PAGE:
Despite widespread cultural condemnation of adultery in many Muslim countries, the religion's actual beliefs and teachings in terms of this question are actually quite difficult to ascertain. The Qu'ran itself does condemn adultery, but does not pronounce any consequences. The Hadith, a separate body of literature depicting the life of Muhammad, Islam's founder and prophet, go into more detail. These writings are widely accepted in the Muslim world, but do not have the Qur'an's authoritative status. An apocryphal story and the general interpretation of Sharia law in some places also play a role in shaping Islam's teachings on infidelity.

The Qur'an and Infidelity

The Qu'ran condemns infidelity, but does not pronounce any exact punishment. Passage 17:32 reads, "And do not approach adultery, for verily it is a great sin and an evil way." Another passage, 28:68-69 proclaims that followers of Muhammad "do not commit adultery -- and whoever does this shall meet a full penalty." Sometimes, the "full penalty" in this verse is translated as "the penalty of sin." This makes it unclear whether the verse is referring to an unspoken penalty or that the state of being in sin is the punishment. There is a separate verse, 24:2, that calls for "fornicators or adulterers" to be given lashes as well, but not death, though it is unclear if this refers to married or unmarried sex.

The Hadith and Infidelity

The Hadith is a body of books that show portions of Muhammad's life. In these works, much more detail on the specific consequences of marital infidelity come to light. The most common punishment for adultery in the Hadith is stoning to death. In several scenes, people who have committed adultery, both male and female, are brought before Muhammad, and he sentences them to this fate. In one instance, a pregnant woman admits to having committed adultery, and Muhammad allows her to give birth, then commands she be stoned. In another, Muhammad commands that a man be planted in the ground and stoned. In a separate hadith, Muhammad says that infidelity is one of the justified reasons for killing another person, and in his final address to his people before his last pilgrimage, Muhammad is quoted as saying "The adulterer must be stoned."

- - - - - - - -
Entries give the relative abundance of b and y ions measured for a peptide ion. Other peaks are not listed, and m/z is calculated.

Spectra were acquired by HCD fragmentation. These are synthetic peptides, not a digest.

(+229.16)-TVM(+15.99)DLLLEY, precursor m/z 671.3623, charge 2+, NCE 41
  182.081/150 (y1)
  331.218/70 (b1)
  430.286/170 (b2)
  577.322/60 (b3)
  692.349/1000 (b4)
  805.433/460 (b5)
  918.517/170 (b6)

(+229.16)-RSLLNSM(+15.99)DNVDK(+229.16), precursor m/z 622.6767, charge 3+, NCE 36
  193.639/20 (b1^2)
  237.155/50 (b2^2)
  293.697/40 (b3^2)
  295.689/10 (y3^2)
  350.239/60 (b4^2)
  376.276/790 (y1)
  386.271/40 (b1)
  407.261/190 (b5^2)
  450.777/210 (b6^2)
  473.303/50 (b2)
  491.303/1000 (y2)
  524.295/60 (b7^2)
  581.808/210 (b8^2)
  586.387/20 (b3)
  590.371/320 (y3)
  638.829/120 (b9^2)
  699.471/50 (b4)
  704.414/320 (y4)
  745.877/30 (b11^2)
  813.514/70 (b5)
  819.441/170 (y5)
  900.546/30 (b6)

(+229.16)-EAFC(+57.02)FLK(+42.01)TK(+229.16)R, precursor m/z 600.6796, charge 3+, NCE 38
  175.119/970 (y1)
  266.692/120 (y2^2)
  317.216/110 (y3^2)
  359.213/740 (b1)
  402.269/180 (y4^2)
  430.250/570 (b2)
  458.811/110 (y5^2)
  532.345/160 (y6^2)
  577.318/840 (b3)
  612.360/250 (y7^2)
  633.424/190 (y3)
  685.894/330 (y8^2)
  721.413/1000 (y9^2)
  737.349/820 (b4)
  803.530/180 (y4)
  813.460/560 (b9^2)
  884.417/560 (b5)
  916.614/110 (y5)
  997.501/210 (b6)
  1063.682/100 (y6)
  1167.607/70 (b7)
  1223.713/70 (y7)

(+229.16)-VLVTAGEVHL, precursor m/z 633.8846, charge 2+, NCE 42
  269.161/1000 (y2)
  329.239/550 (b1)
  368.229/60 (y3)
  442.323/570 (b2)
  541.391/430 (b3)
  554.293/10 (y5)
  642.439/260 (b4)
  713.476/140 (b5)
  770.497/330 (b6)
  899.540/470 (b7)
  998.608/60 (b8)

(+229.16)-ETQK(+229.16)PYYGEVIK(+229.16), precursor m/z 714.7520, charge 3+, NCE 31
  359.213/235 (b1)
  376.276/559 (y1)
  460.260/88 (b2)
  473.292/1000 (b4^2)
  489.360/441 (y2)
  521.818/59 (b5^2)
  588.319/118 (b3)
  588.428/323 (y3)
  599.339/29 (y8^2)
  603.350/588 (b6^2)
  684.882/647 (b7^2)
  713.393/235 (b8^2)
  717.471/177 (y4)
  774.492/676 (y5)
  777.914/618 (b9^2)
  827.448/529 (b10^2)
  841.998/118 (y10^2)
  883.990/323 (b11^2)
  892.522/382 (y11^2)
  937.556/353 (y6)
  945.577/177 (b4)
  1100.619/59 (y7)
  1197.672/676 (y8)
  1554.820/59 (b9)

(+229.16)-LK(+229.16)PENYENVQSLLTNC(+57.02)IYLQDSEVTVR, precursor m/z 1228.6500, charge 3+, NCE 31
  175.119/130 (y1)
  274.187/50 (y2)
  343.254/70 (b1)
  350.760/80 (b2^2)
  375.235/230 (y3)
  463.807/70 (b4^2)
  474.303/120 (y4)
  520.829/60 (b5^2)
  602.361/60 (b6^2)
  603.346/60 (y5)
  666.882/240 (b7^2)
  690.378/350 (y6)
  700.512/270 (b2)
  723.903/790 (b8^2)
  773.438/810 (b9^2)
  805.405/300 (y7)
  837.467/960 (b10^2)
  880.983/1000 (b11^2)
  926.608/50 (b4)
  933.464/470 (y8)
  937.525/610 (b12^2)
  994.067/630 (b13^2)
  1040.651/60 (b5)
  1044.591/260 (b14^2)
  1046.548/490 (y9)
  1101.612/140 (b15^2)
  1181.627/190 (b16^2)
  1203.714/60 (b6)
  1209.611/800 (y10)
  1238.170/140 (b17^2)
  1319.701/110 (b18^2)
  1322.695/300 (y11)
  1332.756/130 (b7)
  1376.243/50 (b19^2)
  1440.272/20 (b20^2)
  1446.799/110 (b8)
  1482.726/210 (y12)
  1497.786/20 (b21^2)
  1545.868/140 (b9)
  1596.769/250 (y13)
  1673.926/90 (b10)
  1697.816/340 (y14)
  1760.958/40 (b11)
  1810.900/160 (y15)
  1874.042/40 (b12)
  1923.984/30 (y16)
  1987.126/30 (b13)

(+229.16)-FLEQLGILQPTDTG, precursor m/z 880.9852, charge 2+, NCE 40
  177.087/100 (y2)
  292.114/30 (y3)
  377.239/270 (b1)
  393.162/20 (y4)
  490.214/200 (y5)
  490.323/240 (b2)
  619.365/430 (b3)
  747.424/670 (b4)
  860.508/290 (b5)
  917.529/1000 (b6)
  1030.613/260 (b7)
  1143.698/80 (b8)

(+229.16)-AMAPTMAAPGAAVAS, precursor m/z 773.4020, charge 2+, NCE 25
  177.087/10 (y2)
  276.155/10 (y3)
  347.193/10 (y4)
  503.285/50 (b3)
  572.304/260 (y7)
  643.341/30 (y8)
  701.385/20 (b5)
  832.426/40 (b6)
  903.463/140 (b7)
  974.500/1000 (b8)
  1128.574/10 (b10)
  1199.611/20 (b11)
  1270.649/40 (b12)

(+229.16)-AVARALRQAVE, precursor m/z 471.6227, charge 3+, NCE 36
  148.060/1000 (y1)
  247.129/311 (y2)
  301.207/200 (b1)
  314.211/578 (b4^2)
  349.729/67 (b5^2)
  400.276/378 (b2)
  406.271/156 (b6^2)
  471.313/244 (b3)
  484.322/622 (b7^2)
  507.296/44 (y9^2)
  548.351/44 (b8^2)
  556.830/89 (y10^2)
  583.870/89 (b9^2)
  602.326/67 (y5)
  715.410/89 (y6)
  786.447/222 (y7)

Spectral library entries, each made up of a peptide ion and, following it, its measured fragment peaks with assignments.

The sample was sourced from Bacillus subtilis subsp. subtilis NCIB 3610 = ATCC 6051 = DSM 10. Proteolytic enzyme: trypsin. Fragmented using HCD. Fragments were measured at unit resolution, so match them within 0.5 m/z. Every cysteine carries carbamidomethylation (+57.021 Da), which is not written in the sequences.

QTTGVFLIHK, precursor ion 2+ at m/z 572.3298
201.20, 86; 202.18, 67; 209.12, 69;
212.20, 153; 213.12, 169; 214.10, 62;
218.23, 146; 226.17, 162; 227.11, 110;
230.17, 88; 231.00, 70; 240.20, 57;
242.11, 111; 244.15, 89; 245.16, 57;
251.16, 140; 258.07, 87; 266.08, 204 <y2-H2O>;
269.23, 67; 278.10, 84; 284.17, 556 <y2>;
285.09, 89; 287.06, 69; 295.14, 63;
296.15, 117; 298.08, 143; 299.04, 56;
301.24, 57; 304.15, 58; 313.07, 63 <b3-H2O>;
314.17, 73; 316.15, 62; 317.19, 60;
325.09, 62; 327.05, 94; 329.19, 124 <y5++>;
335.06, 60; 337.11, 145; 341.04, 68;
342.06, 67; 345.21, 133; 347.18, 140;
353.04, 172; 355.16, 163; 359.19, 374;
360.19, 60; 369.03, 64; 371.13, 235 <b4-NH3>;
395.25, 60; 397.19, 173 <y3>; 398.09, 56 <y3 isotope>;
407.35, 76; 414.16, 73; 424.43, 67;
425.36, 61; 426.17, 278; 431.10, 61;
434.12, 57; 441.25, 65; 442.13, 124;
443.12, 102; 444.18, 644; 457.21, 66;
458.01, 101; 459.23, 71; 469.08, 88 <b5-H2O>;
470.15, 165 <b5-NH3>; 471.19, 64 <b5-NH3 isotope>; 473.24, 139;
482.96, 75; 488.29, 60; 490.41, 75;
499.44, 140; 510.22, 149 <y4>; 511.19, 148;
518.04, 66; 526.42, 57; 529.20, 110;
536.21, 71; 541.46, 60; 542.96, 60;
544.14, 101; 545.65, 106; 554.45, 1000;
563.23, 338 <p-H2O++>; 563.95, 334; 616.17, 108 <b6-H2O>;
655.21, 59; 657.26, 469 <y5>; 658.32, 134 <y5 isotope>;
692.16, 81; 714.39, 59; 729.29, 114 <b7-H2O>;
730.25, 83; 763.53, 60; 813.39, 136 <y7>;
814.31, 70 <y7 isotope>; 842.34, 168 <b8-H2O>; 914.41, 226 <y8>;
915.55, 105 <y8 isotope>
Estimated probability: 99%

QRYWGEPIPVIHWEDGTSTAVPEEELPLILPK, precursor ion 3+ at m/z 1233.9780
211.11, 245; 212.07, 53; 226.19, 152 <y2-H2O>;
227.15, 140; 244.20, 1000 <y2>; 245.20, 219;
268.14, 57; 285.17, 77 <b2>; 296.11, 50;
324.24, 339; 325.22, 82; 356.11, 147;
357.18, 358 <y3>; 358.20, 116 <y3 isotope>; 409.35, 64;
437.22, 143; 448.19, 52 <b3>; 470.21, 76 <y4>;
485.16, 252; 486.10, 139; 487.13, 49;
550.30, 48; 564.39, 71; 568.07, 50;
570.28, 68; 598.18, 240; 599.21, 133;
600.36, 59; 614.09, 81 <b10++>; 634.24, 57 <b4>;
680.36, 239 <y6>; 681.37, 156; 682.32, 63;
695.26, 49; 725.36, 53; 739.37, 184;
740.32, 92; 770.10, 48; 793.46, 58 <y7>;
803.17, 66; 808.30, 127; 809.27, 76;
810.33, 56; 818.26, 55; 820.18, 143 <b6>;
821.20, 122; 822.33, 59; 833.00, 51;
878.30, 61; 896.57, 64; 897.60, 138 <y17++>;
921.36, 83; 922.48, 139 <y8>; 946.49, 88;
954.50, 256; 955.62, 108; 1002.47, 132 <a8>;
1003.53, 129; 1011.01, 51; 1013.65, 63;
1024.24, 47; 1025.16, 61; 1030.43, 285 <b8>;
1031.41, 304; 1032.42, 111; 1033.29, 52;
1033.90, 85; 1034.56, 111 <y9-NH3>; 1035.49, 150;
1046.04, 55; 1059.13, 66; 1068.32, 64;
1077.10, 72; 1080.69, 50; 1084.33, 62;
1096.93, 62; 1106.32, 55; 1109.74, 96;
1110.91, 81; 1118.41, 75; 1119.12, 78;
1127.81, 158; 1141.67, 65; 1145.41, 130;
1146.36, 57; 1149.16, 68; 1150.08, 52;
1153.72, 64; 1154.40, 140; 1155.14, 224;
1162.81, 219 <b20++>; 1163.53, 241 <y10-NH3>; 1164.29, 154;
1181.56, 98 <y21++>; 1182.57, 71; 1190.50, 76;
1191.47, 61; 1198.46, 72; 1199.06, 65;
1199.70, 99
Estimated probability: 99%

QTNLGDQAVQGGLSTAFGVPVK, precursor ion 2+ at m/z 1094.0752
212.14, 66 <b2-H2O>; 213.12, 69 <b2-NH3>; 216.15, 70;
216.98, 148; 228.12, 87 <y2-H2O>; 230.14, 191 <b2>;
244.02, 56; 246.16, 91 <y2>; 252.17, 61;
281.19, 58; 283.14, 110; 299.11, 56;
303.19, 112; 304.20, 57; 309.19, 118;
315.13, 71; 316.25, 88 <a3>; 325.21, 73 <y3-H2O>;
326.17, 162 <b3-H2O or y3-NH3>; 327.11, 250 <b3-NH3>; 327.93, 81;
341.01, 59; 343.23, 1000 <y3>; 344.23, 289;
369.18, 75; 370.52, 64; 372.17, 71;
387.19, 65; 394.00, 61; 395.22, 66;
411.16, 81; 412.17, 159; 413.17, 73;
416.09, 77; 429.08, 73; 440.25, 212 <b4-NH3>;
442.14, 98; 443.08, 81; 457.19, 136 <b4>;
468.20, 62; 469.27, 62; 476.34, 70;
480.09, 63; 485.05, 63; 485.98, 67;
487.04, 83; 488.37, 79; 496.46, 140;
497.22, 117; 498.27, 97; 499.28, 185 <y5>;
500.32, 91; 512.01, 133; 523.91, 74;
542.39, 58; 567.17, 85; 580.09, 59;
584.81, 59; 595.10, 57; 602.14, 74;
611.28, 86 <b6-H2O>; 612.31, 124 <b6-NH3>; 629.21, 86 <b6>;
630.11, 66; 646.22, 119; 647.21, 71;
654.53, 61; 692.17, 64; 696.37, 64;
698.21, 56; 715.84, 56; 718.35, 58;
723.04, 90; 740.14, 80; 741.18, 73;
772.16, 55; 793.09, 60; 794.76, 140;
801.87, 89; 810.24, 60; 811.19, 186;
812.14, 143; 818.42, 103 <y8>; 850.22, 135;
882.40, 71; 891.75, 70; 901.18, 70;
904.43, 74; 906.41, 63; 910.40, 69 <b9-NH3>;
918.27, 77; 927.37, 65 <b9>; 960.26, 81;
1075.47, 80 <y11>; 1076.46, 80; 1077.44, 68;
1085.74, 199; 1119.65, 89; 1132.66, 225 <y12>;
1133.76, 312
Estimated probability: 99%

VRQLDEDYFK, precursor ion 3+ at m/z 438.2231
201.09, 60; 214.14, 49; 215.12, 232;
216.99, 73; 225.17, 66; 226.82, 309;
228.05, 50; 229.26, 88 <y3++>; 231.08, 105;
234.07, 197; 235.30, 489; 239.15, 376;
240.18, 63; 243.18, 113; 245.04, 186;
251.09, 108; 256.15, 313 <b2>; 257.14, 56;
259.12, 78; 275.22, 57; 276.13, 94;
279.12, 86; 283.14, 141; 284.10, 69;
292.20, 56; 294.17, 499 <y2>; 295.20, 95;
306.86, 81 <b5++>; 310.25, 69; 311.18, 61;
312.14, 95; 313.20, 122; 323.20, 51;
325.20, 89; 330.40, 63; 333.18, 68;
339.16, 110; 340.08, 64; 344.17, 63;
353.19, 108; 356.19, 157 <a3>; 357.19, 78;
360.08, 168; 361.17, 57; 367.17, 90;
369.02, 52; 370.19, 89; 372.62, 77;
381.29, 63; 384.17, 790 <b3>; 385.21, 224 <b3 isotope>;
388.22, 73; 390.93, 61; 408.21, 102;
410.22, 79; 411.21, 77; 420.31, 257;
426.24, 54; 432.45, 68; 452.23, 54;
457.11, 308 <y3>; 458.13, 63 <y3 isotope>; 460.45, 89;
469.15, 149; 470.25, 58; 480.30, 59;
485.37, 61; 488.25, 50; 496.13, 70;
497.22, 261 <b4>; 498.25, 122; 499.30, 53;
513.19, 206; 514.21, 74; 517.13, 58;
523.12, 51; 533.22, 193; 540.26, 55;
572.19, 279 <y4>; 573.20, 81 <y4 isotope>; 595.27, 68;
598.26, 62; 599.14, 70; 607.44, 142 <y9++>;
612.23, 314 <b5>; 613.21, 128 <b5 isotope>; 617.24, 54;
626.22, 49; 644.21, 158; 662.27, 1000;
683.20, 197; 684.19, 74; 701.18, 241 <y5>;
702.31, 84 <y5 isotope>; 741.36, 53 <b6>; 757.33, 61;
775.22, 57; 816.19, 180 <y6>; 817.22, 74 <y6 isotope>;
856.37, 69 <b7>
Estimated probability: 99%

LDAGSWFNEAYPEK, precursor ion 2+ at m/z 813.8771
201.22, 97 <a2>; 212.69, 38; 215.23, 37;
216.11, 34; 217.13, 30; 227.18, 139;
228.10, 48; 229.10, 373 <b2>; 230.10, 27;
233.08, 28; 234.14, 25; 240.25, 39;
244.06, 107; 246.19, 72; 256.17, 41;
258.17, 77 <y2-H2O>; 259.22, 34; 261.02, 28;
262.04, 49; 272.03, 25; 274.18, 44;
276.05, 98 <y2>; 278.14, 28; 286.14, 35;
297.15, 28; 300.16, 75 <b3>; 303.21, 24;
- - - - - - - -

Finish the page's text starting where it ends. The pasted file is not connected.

Sharia and Infidelity

Because the Qur'an and the Hadith do not specifically approach all issues, Sharia law has been used in some places with Muslim majorities to fill in the gaps. If neither the Qur'an nor the Hadith speak directly to an issue, then other laws can speak to them as long as they do not contradict the body of texts. Therefore, in some places, the penalty for infidelity is death. Sometimes, several witnesses must step forward to corroborate the charges. It is important to understand that due to its versatile nature, Sharia law can be different in different places, and cannot to attributed to Islam as a whole.

Other Islamic Figures and Infidelity

There are apocryphal stories that suggest Muhammad intended to include a verse in the Qur'an expressly calling for adulterers to be stoned to death. In one, Aisha, the wife of Muhammad, told people about a verse written on a palm leaf and intended to be added to the Qur'an, which called for adulterers to be stoned to death, but the leaf was eaten by a goat before it could be added. Also, Umar, the second caliph, or leader, of Islam, is quoted in some hadith as saying that a verse was revealed to Muhammad and forgotten. Several other hadith back up this claim.